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Miocene drainage reversal of the Amazon River driven by plate–mantle interaction


Northern South America experienced significant changes in drainage patterns during the opening of the South Atlantic Ocean. Disappearance of a mega-wetland in the western Amazonian basins was followed by the formation of the eastward-draining Amazon River, which has been attributed to Andean uplift1,2,3,4,5. However, South America’s westward motion over cold, dense subducted slabs implies that regional subsidence and uplift east of the Andes may have been driven by mantle convection. Here we use a coupled model of mantle convection and plate kinematics to show that dynamic subsidence of up to 40 m Myr−1 initially formed the Amazonian mega-wetland. In our model, the sustained westward motion of continental South America over subducted slabs resulted in rebound of the Amazonian mega-wetland region at rates of up to 40 m Myr−1 after 30 million years ago, paired with continued subsidence of the eastern Amazonian sedimentary basins at 10–20 m Myr−1. The resulting progressive tilt of northern South America to the east enabled the establishment of the Amazon River, suggesting that mantle convection can profoundly affect the evolution of continental drainage systems.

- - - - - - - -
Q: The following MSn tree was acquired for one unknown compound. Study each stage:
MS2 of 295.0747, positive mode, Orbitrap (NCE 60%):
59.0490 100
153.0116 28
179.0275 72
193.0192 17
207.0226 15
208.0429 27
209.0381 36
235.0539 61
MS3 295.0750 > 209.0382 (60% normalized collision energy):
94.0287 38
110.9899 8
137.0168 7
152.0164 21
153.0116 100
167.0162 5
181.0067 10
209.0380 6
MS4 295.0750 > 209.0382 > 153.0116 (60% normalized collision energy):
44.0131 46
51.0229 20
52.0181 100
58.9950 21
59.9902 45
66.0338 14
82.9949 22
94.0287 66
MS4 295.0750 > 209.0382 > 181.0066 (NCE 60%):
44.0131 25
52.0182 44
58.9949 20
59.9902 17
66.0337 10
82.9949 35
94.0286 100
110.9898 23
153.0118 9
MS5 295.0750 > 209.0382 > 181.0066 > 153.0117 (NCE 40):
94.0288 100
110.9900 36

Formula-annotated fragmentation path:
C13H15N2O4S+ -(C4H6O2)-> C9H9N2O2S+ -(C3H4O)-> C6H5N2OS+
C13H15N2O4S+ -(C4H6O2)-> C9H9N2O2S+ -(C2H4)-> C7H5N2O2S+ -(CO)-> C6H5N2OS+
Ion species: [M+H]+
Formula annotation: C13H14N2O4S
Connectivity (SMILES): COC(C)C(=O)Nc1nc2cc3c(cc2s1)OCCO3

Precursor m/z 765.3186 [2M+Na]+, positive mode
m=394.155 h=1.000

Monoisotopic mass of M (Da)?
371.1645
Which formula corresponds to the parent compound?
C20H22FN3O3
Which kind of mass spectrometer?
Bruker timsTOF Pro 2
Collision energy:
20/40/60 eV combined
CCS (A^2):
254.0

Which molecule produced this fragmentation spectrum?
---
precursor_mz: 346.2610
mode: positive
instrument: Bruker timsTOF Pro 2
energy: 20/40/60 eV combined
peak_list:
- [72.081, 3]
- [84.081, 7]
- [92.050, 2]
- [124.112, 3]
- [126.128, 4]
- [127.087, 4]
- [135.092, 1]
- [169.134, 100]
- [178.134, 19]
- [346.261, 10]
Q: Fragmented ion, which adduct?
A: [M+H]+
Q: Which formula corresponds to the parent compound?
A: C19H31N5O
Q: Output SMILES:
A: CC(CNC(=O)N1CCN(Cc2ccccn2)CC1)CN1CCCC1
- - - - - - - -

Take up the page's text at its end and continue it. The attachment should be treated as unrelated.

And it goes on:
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Figure 1: Palaeo-geography of the Amazon region.
Figure 2: Temperature structure underlying South America.
Figure 3: Dynamic topography and change in elevation.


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Supported by StatOil, NSF Grant EAR-0810303 at Caltech and ARC Grant FL0992245 at Sydney.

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G.E.S. post-processed model output and developed palaeo-geography analysis and prepared the manuscript; R.D.M. supervised the project and contributed to the manuscript; L.L. prepared and executed numerical models and contributed to the manuscript; R.D.M. and M.G. conceived project ideas and gave technical and conceptual advice.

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Correspondence to G. E. Shephard or L. Liu.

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The authors declare no competing financial interests.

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Shephard, G., Müller, R., Liu, L. et al. Miocene drainage reversal of the Amazon River driven by plate–mantle interaction. Nature Geosci 3, 870–875 (2010).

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